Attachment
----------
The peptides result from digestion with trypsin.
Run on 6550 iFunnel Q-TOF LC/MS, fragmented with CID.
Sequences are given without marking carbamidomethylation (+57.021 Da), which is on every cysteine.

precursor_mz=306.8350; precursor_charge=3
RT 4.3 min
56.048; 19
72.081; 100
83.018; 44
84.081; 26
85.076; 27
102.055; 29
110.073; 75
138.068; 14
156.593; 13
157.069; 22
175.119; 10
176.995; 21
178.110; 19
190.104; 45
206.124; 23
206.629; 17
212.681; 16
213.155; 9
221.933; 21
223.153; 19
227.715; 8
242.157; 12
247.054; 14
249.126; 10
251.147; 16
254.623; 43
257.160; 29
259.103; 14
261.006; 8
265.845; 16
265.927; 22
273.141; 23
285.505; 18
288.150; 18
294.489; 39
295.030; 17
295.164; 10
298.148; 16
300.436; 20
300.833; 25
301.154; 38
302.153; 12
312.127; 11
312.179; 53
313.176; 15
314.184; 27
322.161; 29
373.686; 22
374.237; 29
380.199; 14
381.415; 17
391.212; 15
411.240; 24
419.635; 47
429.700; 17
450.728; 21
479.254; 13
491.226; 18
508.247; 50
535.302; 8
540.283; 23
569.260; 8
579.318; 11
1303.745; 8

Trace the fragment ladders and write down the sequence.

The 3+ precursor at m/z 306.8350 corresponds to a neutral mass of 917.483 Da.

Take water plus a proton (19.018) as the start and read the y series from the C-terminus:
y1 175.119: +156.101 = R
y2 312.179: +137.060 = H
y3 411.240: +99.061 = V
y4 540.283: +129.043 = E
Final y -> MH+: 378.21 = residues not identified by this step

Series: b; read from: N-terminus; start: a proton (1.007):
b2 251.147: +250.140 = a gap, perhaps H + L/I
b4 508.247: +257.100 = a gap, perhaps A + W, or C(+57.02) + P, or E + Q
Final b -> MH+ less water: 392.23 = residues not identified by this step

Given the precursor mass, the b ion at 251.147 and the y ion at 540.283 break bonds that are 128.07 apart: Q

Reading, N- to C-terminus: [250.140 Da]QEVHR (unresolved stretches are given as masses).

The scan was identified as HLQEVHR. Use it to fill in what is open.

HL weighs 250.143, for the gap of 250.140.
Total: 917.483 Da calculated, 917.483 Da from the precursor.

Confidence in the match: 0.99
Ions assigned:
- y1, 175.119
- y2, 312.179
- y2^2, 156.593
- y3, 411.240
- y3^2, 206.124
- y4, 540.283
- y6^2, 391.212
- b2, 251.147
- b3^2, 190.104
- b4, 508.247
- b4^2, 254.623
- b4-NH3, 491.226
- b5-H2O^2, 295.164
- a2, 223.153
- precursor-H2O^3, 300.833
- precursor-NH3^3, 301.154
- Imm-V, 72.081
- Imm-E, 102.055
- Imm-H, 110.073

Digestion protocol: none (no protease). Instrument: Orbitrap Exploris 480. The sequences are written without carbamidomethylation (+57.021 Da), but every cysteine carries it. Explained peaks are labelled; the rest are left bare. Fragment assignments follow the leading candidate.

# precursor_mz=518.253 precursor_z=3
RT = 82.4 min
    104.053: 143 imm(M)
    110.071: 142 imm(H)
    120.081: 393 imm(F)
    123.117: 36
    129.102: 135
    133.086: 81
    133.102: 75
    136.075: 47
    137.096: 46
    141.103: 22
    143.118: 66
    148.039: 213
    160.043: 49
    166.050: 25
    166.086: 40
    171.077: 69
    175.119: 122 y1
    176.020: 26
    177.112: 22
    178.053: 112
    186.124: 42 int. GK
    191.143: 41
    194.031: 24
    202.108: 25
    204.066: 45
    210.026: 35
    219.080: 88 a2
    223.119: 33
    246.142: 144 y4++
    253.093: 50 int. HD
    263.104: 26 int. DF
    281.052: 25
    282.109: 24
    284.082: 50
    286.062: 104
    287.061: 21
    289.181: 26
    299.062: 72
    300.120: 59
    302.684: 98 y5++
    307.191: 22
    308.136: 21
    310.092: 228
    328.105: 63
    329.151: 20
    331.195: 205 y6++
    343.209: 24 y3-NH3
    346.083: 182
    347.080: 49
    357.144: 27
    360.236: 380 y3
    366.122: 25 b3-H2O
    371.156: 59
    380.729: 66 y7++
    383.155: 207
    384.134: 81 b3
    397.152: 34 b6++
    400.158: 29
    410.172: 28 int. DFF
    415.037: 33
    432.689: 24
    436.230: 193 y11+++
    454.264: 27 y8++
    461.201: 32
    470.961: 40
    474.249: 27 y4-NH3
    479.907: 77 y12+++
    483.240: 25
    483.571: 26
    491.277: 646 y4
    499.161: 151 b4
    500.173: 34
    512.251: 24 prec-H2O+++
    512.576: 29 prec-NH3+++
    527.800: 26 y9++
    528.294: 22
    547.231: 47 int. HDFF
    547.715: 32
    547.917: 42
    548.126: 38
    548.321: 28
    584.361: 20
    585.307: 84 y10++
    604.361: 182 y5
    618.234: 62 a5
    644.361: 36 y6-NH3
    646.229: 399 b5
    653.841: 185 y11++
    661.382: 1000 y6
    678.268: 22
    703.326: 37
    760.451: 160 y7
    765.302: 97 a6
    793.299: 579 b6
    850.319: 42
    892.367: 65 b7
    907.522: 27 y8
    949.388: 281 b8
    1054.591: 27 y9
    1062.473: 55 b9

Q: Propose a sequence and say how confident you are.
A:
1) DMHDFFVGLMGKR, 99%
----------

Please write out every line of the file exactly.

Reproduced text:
The peptides result from digestion with trypsin.
Run on 6550 iFunnel Q-TOF LC/MS, fragmented with CID.
Sequences are given without marking carbamidomethylation (+57.021 Da), which is on every cysteine.

precursor_mz=306.8350; precursor_charge=3
RT 4.3 min
56.048; 19
72.081; 100
83.018; 44
84.081; 26
85.076; 27
102.055; 29
110.073; 75
138.068; 14
156.593; 13
157.069; 22
175.119; 10
176.995; 21
178.110; 19
190.104; 45
206.124; 23
206.629; 17
212.681; 16
213.155; 9
221.933; 21
223.153; 19
227.715; 8
242.157; 12
247.054; 14
249.126; 10
251.147; 16
254.623; 43
257.160; 29
259.103; 14
261.006; 8
265.845; 16
265.927; 22
273.141; 23
285.505; 18
288.150; 18
294.489; 39
295.030; 17
295.164; 10
298.148; 16
300.436; 20
300.833; 25
301.154; 38
302.153; 12
312.127; 11
312.179; 53
313.176; 15
314.184; 27
322.161; 29
373.686; 22
374.237; 29
380.199; 14
381.415; 17
391.212; 15
411.240; 24
419.635; 47
429.700; 17
450.728; 21
479.254; 13
491.226; 18
508.247; 50
535.302; 8
540.283; 23
569.260; 8
579.318; 11
1303.745; 8

Trace the fragment ladders and write down the sequence.

The 3+ precursor at m/z 306.8350 corresponds to a neutral mass of 917.483 Da.

Take water plus a proton (19.018) as the start and read the y series from the C-terminus:
y1 175.119: +156.101 = R
y2 312.179: +137.060 = H
y3 411.240: +99.061 = V
y4 540.283: +129.043 = E
Final y -> MH+: 378.21 = residues not identified by this step

Series: b; read from: N-terminus; start: a proton (1.007):
b2 251.147: +250.140 = a gap, perhaps H + L/I
b4 508.247: +257.100 = a gap, perhaps A + W, or C(+57.02) + P, or E + Q
Final b -> MH+ less water: 392.23 = residues not identified by this step

Given the precursor mass, the b ion at 251.147 and the y ion at 540.283 break bonds that are 128.07 apart: Q

Reading, N- to C-terminus: [250.140 Da]QEVHR (unresolved stretches are given as masses).

The scan was identified as HLQEVHR. Use it to fill in what is open.

HL weighs 250.143, for the gap of 250.140.
Total: 917.483 Da calculated, 917.483 Da from the precursor.

Confidence in the match: 0.99
Ions assigned:
- y1, 175.119
- y2, 312.179
- y2^2, 156.593
- y3, 411.240
- y3^2, 206.124
- y4, 540.283
- y6^2, 391.212
- b2, 251.147
- b3^2, 190.104
- b4, 508.247
- b4^2, 254.623
- b4-NH3, 491.226
- b5-H2O^2, 295.164
- a2, 223.153
- precursor-H2O^3, 300.833
- precursor-NH3^3, 301.154
- Imm-V, 72.081
- Imm-E, 102.055
- Imm-H, 110.073

Digestion protocol: none (no protease). Instrument: Orbitrap Exploris 480. The sequences are written without carbamidomethylation (+57.021 Da), but every cysteine carries it. Explained peaks are labelled; the rest are left bare. Fragment assignments follow the leading candidate.

# precursor_mz=518.253 precursor_z=3
RT = 82.4 min
    104.053: 143 imm(M)
    110.071: 142 imm(H)
    120.081: 393 imm(F)
    123.117: 36
    129.102: 135
    133.086: 81
    133.102: 75
    136.075: 47
    137.096: 46
    141.103: 22
    143.118: 66
    148.039: 213
    160.043: 49
    166.050: 25
    166.086: 40
    171.077: 69
    175.119: 122 y1
    176.020: 26
    177.112: 22
    178.053: 112
    186.124: 42 int. GK
    191.143: 41
    194.031: 24
    202.108: 25
    204.066: 45
    210.026: 35
    219.080: 88 a2
    223.119: 33
    246.142: 144 y4++
    253.093: 50 int. HD
    263.104: 26 int. DF
    281.052: 25
    282.109: 24
    284.082: 50
    286.062: 104
    287.061: 21
    289.181: 26
    299.062: 72
    300.120: 59
    302.684: 98 y5++
    307.191: 22
    308.136: 21
    310.092: 228
    328.105: 63
    329.151: 20
    331.195: 205 y6++
    343.209: 24 y3-NH3
    346.083: 182
    347.080: 49
    357.144: 27
    360.236: 380 y3
    366.122: 25 b3-H2O
    371.156: 59
    380.729: 66 y7++
    383.155: 207
    384.134: 81 b3
    397.152: 34 b6++
    400.158: 29
    410.172: 28 int. DFF
    415.037: 33
    432.689: 24
    436.230: 193 y11+++
    454.264: 27 y8++
    461.201: 32
    470.961: 40
    474.249: 27 y4-NH3
    479.907: 77 y12+++
    483.240: 25
    483.571: 26
    491.277: 646 y4
    499.161: 151 b4
    500.173: 34
    512.251: 24 prec-H2O+++
    512.576: 29 prec-NH3+++
    527.800: 26 y9++
    528.294: 22
    547.231: 47 int. HDFF
    547.715: 32
    547.917: 42
    548.126: 38
    548.321: 28
    584.361: 20
    585.307: 84 y10++
    604.361: 182 y5
    618.234: 62 a5
    644.361: 36 y6-NH3
    646.229: 399 b5
    653.841: 185 y11++
    661.382: 1000 y6
    678.268: 22
    703.326: 37
    760.451: 160 y7
    765.302: 97 a6
    793.299: 579 b6
    850.319: 42
    892.367: 65 b7
    907.522: 27 y8
    949.388: 281 b8
    1054.591: 27 y9
    1062.473: 55 b9

Q: Propose a sequence and say how confident you are.
A:
1) DMHDFFVGLMGKR, 99%